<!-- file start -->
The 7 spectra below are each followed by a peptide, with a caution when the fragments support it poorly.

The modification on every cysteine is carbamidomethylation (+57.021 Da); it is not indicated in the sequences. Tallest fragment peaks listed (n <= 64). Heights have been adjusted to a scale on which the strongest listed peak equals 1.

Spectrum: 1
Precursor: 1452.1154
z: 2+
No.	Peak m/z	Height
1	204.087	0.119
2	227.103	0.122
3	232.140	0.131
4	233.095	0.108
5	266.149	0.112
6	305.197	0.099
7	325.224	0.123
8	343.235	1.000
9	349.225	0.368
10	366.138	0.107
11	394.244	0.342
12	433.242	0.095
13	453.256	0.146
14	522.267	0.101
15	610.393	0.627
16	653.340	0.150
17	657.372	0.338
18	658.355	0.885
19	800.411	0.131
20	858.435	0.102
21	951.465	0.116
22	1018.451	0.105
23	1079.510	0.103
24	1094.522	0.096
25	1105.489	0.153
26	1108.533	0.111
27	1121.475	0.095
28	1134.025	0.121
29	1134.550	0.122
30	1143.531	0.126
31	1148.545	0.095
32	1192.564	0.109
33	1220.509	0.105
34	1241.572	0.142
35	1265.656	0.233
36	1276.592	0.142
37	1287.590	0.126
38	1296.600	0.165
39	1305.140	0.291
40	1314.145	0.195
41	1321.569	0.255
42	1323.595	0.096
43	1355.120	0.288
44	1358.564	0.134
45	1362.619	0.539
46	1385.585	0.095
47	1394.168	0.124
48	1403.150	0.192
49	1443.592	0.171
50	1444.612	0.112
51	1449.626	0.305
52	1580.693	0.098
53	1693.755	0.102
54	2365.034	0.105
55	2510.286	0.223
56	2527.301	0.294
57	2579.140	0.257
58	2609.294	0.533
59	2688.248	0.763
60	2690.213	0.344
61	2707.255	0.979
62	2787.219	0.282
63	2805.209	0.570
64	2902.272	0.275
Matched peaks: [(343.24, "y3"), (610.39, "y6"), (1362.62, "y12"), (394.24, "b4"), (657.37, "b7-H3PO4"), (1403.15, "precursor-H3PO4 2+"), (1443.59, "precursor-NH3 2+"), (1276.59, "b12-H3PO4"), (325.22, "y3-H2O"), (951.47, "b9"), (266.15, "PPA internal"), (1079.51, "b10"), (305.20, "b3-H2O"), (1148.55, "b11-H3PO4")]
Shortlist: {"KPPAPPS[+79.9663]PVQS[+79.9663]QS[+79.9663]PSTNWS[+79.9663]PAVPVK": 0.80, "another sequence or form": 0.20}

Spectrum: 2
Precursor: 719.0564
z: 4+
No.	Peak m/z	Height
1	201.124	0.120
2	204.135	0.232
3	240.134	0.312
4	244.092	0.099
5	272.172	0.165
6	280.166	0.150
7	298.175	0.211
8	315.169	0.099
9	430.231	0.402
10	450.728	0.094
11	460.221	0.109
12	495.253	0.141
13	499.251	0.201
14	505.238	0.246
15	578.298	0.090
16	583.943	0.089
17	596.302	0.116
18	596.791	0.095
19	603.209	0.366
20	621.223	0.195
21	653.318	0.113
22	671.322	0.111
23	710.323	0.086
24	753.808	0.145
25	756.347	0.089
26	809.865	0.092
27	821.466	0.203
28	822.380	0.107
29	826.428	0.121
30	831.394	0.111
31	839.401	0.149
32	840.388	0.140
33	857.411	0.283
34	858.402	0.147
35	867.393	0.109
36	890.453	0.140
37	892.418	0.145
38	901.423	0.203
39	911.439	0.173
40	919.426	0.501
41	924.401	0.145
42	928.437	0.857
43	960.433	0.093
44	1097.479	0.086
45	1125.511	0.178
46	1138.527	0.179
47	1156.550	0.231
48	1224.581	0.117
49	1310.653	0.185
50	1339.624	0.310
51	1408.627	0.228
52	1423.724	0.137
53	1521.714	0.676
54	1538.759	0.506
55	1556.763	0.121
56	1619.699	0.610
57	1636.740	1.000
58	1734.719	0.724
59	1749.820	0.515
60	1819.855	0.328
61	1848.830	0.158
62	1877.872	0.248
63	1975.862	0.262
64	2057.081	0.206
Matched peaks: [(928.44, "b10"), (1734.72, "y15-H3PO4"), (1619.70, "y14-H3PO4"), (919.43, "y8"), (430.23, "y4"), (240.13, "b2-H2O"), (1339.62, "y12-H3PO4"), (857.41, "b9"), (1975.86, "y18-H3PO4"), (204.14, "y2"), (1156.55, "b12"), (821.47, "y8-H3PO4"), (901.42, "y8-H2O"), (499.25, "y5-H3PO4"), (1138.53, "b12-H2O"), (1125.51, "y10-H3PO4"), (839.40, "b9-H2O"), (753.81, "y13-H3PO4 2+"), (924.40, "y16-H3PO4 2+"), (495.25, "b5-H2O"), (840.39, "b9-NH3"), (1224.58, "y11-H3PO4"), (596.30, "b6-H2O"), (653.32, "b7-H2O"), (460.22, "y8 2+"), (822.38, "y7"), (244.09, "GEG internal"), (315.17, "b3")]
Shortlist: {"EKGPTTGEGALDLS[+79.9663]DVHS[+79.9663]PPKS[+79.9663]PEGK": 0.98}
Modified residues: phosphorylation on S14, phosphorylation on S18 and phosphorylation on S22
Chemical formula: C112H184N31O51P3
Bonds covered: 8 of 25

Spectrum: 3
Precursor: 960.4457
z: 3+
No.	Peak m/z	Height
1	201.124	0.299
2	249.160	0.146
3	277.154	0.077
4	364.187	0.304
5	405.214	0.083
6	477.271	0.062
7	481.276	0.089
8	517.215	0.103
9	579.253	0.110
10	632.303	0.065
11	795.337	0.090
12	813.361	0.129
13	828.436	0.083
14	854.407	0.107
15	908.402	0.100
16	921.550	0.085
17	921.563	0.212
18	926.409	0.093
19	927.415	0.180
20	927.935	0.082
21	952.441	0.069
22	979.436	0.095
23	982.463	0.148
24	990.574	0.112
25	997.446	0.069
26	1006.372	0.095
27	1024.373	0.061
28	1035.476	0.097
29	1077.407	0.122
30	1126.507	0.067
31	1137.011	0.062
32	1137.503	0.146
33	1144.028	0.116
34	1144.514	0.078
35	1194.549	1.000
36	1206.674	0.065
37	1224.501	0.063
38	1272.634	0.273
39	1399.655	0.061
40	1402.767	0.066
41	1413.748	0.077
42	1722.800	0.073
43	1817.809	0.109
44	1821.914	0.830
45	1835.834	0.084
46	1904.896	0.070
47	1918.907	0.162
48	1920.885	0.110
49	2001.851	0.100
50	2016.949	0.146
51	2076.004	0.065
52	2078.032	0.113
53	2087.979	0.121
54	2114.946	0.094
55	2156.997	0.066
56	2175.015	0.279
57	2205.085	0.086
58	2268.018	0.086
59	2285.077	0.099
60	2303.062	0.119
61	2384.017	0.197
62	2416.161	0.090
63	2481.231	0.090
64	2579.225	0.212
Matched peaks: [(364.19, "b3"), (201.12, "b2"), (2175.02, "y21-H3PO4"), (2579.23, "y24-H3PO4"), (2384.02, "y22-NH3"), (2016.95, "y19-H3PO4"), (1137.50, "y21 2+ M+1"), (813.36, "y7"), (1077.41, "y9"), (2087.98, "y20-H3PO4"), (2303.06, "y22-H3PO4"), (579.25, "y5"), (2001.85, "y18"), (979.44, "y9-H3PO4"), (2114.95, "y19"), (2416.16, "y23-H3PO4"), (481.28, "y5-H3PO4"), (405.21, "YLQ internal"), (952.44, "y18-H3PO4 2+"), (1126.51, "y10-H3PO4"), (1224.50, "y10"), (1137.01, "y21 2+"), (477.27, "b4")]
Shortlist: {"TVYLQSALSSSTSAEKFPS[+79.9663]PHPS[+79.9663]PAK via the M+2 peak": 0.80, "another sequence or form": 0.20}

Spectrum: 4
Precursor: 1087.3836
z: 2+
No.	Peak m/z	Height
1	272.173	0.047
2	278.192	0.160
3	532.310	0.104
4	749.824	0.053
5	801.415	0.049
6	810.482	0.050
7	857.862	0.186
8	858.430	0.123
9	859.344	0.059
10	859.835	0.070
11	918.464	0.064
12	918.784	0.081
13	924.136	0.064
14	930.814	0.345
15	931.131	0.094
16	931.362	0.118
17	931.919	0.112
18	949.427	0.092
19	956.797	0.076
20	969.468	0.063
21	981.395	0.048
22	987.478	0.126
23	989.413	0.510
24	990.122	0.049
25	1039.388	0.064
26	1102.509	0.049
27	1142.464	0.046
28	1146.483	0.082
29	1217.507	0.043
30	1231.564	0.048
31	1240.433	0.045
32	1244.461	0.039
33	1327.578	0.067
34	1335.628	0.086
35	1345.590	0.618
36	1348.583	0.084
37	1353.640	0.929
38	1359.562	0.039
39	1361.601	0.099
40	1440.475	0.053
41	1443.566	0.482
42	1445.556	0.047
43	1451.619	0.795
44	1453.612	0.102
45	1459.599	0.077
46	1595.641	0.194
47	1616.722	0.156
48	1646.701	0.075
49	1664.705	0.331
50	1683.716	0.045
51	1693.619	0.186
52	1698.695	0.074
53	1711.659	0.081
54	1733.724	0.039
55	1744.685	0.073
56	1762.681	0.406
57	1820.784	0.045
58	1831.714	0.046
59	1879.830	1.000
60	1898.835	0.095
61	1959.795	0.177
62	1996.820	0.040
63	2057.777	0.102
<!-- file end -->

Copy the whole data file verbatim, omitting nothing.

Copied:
The 7 spectra below are each followed by a peptide, with a caution when the fragments support it poorly.

The modification on every cysteine is carbamidomethylation (+57.021 Da); it is not indicated in the sequences. Tallest fragment peaks listed (n <= 64). Heights have been adjusted to a scale on which the strongest listed peak equals 1.

Spectrum: 1
Precursor: 1452.1154
z: 2+
No.	Peak m/z	Height
1	204.087	0.119
2	227.103	0.122
3	232.140	0.131
4	233.095	0.108
5	266.149	0.112
6	305.197	0.099
7	325.224	0.123
8	343.235	1.000
9	349.225	0.368
10	366.138	0.107
11	394.244	0.342
12	433.242	0.095
13	453.256	0.146
14	522.267	0.101
15	610.393	0.627
16	653.340	0.150
17	657.372	0.338
18	658.355	0.885
19	800.411	0.131
20	858.435	0.102
21	951.465	0.116
22	1018.451	0.105
23	1079.510	0.103
24	1094.522	0.096
25	1105.489	0.153
26	1108.533	0.111
27	1121.475	0.095
28	1134.025	0.121
29	1134.550	0.122
30	1143.531	0.126
31	1148.545	0.095
32	1192.564	0.109
33	1220.509	0.105
34	1241.572	0.142
35	1265.656	0.233
36	1276.592	0.142
37	1287.590	0.126
38	1296.600	0.165
39	1305.140	0.291
40	1314.145	0.195
41	1321.569	0.255
42	1323.595	0.096
43	1355.120	0.288
44	1358.564	0.134
45	1362.619	0.539
46	1385.585	0.095
47	1394.168	0.124
48	1403.150	0.192
49	1443.592	0.171
50	1444.612	0.112
51	1449.626	0.305
52	1580.693	0.098
53	1693.755	0.102
54	2365.034	0.105
55	2510.286	0.223
56	2527.301	0.294
57	2579.140	0.257
58	2609.294	0.533
59	2688.248	0.763
60	2690.213	0.344
61	2707.255	0.979
62	2787.219	0.282
63	2805.209	0.570
64	2902.272	0.275
Matched peaks: [(343.24, "y3"), (610.39, "y6"), (1362.62, "y12"), (394.24, "b4"), (657.37, "b7-H3PO4"), (1403.15, "precursor-H3PO4 2+"), (1443.59, "precursor-NH3 2+"), (1276.59, "b12-H3PO4"), (325.22, "y3-H2O"), (951.47, "b9"), (266.15, "PPA internal"), (1079.51, "b10"), (305.20, "b3-H2O"), (1148.55, "b11-H3PO4")]
Shortlist: {"KPPAPPS[+79.9663]PVQS[+79.9663]QS[+79.9663]PSTNWS[+79.9663]PAVPVK": 0.80, "another sequence or form": 0.20}

Spectrum: 2
Precursor: 719.0564
z: 4+
No.	Peak m/z	Height
1	201.124	0.120
2	204.135	0.232
3	240.134	0.312
4	244.092	0.099
5	272.172	0.165
6	280.166	0.150
7	298.175	0.211
8	315.169	0.099
9	430.231	0.402
10	450.728	0.094
11	460.221	0.109
12	495.253	0.141
13	499.251	0.201
14	505.238	0.246
15	578.298	0.090
16	583.943	0.089
17	596.302	0.116
18	596.791	0.095
19	603.209	0.366
20	621.223	0.195
21	653.318	0.113
22	671.322	0.111
23	710.323	0.086
24	753.808	0.145
25	756.347	0.089
26	809.865	0.092
27	821.466	0.203
28	822.380	0.107
29	826.428	0.121
30	831.394	0.111
31	839.401	0.149
32	840.388	0.140
33	857.411	0.283
34	858.402	0.147
35	867.393	0.109
36	890.453	0.140
37	892.418	0.145
38	901.423	0.203
39	911.439	0.173
40	919.426	0.501
41	924.401	0.145
42	928.437	0.857
43	960.433	0.093
44	1097.479	0.086
45	1125.511	0.178
46	1138.527	0.179
47	1156.550	0.231
48	1224.581	0.117
49	1310.653	0.185
50	1339.624	0.310
51	1408.627	0.228
52	1423.724	0.137
53	1521.714	0.676
54	1538.759	0.506
55	1556.763	0.121
56	1619.699	0.610
57	1636.740	1.000
58	1734.719	0.724
59	1749.820	0.515
60	1819.855	0.328
61	1848.830	0.158
62	1877.872	0.248
63	1975.862	0.262
64	2057.081	0.206
Matched peaks: [(928.44, "b10"), (1734.72, "y15-H3PO4"), (1619.70, "y14-H3PO4"), (919.43, "y8"), (430.23, "y4"), (240.13, "b2-H2O"), (1339.62, "y12-H3PO4"), (857.41, "b9"), (1975.86, "y18-H3PO4"), (204.14, "y2"), (1156.55, "b12"), (821.47, "y8-H3PO4"), (901.42, "y8-H2O"), (499.25, "y5-H3PO4"), (1138.53, "b12-H2O"), (1125.51, "y10-H3PO4"), (839.40, "b9-H2O"), (753.81, "y13-H3PO4 2+"), (924.40, "y16-H3PO4 2+"), (495.25, "b5-H2O"), (840.39, "b9-NH3"), (1224.58, "y11-H3PO4"), (596.30, "b6-H2O"), (653.32, "b7-H2O"), (460.22, "y8 2+"), (822.38, "y7"), (244.09, "GEG internal"), (315.17, "b3")]
Shortlist: {"EKGPTTGEGALDLS[+79.9663]DVHS[+79.9663]PPKS[+79.9663]PEGK": 0.98}
Modified residues: phosphorylation on S14, phosphorylation on S18 and phosphorylation on S22
Chemical formula: C112H184N31O51P3
Bonds covered: 8 of 25

Spectrum: 3
Precursor: 960.4457
z: 3+
No.	Peak m/z	Height
1	201.124	0.299
2	249.160	0.146
3	277.154	0.077
4	364.187	0.304
5	405.214	0.083
6	477.271	0.062
7	481.276	0.089
8	517.215	0.103
9	579.253	0.110
10	632.303	0.065
11	795.337	0.090
12	813.361	0.129
13	828.436	0.083
14	854.407	0.107
15	908.402	0.100
16	921.550	0.085
17	921.563	0.212
18	926.409	0.093
19	927.415	0.180
20	927.935	0.082
21	952.441	0.069
22	979.436	0.095
23	982.463	0.148
24	990.574	0.112
25	997.446	0.069
26	1006.372	0.095
27	1024.373	0.061
28	1035.476	0.097
29	1077.407	0.122
30	1126.507	0.067
31	1137.011	0.062
32	1137.503	0.146
33	1144.028	0.116
34	1144.514	0.078
35	1194.549	1.000
36	1206.674	0.065
37	1224.501	0.063
38	1272.634	0.273
39	1399.655	0.061
40	1402.767	0.066
41	1413.748	0.077
42	1722.800	0.073
43	1817.809	0.109
44	1821.914	0.830
45	1835.834	0.084
46	1904.896	0.070
47	1918.907	0.162
48	1920.885	0.110
49	2001.851	0.100
50	2016.949	0.146
51	2076.004	0.065
52	2078.032	0.113
53	2087.979	0.121
54	2114.946	0.094
55	2156.997	0.066
56	2175.015	0.279
57	2205.085	0.086
58	2268.018	0.086
59	2285.077	0.099
60	2303.062	0.119
61	2384.017	0.197
62	2416.161	0.090
63	2481.231	0.090
64	2579.225	0.212
Matched peaks: [(364.19, "b3"), (201.12, "b2"), (2175.02, "y21-H3PO4"), (2579.23, "y24-H3PO4"), (2384.02, "y22-NH3"), (2016.95, "y19-H3PO4"), (1137.50, "y21 2+ M+1"), (813.36, "y7"), (1077.41, "y9"), (2087.98, "y20-H3PO4"), (2303.06, "y22-H3PO4"), (579.25, "y5"), (2001.85, "y18"), (979.44, "y9-H3PO4"), (2114.95, "y19"), (2416.16, "y23-H3PO4"), (481.28, "y5-H3PO4"), (405.21, "YLQ internal"), (952.44, "y18-H3PO4 2+"), (1126.51, "y10-H3PO4"), (1224.50, "y10"), (1137.01, "y21 2+"), (477.27, "b4")]
Shortlist: {"TVYLQSALSSSTSAEKFPS[+79.9663]PHPS[+79.9663]PAK via the M+2 peak": 0.80, "another sequence or form": 0.20}

Spectrum: 4
Precursor: 1087.3836
z: 2+
No.	Peak m/z	Height
1	272.173	0.047
2	278.192	0.160
3	532.310	0.104
4	749.824	0.053
5	801.415	0.049
6	810.482	0.050
7	857.862	0.186
8	858.430	0.123
9	859.344	0.059
10	859.835	0.070
11	918.464	0.064
12	918.784	0.081
13	924.136	0.064
14	930.814	0.345
15	931.131	0.094
16	931.362	0.118
17	931.919	0.112
18	949.427	0.092
19	956.797	0.076
20	969.468	0.063
21	981.395	0.048
22	987.478	0.126
23	989.413	0.510
24	990.122	0.049
25	1039.388	0.064
26	1102.509	0.049
27	1142.464	0.046
28	1146.483	0.082
29	1217.507	0.043
30	1231.564	0.048
31	1240.433	0.045
32	1244.461	0.039
33	1327.578	0.067
34	1335.628	0.086
35	1345.590	0.618
36	1348.583	0.084
37	1353.640	0.929
38	1359.562	0.039
39	1361.601	0.099
40	1440.475	0.053
41	1443.566	0.482
42	1445.556	0.047
43	1451.619	0.795
44	1453.612	0.102
45	1459.599	0.077
46	1595.641	0.194
47	1616.722	0.156
48	1646.701	0.075
49	1664.705	0.331
50	1683.716	0.045
51	1693.619	0.186
52	1698.695	0.074
53	1711.659	0.081
54	1733.724	0.039
55	1744.685	0.073
56	1762.681	0.406
57	1820.784	0.045
58	1831.714	0.046
59	1879.830	1.000
60	1898.835	0.095
61	1959.795	0.177
62	1996.820	0.040
63	2057.777	0.102